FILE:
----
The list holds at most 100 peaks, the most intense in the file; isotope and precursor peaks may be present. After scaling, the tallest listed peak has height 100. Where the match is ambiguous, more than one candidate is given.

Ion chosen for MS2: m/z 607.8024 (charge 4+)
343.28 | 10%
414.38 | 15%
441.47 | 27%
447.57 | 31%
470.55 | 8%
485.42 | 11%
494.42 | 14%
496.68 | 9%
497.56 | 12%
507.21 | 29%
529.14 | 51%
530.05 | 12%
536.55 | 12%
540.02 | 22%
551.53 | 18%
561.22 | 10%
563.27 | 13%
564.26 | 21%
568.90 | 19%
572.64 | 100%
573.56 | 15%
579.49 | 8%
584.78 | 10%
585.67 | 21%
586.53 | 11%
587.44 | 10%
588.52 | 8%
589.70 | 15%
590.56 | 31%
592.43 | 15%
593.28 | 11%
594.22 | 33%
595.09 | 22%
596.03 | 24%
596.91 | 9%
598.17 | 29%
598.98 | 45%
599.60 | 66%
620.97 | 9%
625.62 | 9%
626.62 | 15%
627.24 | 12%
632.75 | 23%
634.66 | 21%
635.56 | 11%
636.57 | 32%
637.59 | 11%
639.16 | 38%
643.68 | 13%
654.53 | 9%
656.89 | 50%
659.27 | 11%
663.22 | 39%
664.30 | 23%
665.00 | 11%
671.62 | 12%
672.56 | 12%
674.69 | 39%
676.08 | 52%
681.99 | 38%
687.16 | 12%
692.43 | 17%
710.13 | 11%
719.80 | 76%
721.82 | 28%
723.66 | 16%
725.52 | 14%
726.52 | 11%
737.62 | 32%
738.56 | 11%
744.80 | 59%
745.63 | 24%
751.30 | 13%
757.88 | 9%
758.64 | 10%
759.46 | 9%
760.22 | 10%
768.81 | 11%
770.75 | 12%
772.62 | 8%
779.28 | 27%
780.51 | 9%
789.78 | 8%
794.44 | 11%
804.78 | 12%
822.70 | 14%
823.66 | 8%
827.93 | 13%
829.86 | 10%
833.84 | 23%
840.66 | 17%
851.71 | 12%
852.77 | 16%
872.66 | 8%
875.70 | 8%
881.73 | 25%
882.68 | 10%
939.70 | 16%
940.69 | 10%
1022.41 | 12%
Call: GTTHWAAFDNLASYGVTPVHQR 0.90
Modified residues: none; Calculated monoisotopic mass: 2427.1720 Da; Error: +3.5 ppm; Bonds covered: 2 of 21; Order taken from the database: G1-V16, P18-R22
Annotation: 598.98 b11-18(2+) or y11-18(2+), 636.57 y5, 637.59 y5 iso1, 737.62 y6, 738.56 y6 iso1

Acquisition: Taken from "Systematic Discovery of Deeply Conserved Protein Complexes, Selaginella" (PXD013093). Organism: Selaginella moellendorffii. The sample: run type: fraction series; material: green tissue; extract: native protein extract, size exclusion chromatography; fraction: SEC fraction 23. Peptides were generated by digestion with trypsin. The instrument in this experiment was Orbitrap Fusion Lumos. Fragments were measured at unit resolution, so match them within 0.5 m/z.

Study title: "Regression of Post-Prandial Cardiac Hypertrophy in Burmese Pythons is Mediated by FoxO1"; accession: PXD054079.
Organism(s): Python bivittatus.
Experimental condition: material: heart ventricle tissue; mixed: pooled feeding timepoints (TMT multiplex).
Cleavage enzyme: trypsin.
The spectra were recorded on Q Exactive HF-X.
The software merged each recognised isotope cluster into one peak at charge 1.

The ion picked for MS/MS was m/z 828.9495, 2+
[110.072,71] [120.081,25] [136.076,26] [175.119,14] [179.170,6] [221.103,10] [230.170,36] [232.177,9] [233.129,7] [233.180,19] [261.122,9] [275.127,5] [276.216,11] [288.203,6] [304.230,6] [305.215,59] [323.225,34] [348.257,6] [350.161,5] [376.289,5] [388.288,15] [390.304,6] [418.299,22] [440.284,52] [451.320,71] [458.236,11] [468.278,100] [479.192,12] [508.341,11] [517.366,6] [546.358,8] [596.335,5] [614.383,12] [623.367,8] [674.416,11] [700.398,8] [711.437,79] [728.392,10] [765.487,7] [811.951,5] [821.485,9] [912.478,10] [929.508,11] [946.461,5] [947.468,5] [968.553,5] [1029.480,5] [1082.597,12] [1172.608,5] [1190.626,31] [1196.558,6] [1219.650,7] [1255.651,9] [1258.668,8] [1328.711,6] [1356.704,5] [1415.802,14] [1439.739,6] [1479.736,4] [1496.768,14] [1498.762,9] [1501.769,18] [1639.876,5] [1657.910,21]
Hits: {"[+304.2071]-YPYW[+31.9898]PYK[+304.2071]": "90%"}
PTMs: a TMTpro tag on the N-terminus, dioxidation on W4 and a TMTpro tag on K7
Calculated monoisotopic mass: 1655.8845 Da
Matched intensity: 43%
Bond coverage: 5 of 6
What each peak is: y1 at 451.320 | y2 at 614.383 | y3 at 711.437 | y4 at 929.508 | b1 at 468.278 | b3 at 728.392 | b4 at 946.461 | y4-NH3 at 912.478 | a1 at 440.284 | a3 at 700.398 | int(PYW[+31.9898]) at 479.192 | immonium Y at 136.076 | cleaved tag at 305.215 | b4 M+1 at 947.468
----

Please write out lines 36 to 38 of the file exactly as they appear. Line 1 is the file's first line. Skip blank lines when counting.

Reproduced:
596.03 | 24%
596.91 | 9%
598.17 | 29%